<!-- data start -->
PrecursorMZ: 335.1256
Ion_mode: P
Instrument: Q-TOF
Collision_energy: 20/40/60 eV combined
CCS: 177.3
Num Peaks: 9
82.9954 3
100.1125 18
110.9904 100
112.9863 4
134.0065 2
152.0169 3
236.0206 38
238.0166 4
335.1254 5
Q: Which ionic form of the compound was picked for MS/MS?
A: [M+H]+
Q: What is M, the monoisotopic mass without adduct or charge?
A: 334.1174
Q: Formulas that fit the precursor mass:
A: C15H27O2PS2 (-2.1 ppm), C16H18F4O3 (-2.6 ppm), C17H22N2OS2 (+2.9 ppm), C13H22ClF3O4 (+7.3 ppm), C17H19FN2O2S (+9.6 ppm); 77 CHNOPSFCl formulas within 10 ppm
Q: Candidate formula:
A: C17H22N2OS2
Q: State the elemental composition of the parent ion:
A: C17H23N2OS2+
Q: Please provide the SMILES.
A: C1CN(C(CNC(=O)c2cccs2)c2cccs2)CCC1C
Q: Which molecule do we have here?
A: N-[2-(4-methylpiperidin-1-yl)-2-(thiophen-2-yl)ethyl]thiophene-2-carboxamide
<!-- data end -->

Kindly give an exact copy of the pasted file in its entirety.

PrecursorMZ: 335.1256
Ion_mode: P
Instrument: Q-TOF
Collision_energy: 20/40/60 eV combined
CCS: 177.3
Num Peaks: 9
82.9954 3
100.1125 18
110.9904 100
112.9863 4
134.0065 2
152.0169 3
236.0206 38
238.0166 4
335.1254 5
Q: Which ionic form of the compound was picked for MS/MS?
A: [M+H]+
Q: What is M, the monoisotopic mass without adduct or charge?
A: 334.1174
Q: Formulas that fit the precursor mass:
A: C15H27O2PS2 (-2.1 ppm), C16H18F4O3 (-2.6 ppm), C17H22N2OS2 (+2.9 ppm), C13H22ClF3O4 (+7.3 ppm), C17H19FN2O2S (+9.6 ppm); 77 CHNOPSFCl formulas within 10 ppm
Q: Candidate formula:
A: C17H22N2OS2
Q: State the elemental composition of the parent ion:
A: C17H23N2OS2+
Q: Please provide the SMILES.
A: C1CN(C(CNC(=O)c2cccs2)c2cccs2)CCC1C
Q: Which molecule do we have here?
A: N-[2-(4-methylpiperidin-1-yl)-2-(thiophen-2-yl)ethyl]thiophene-2-carboxamide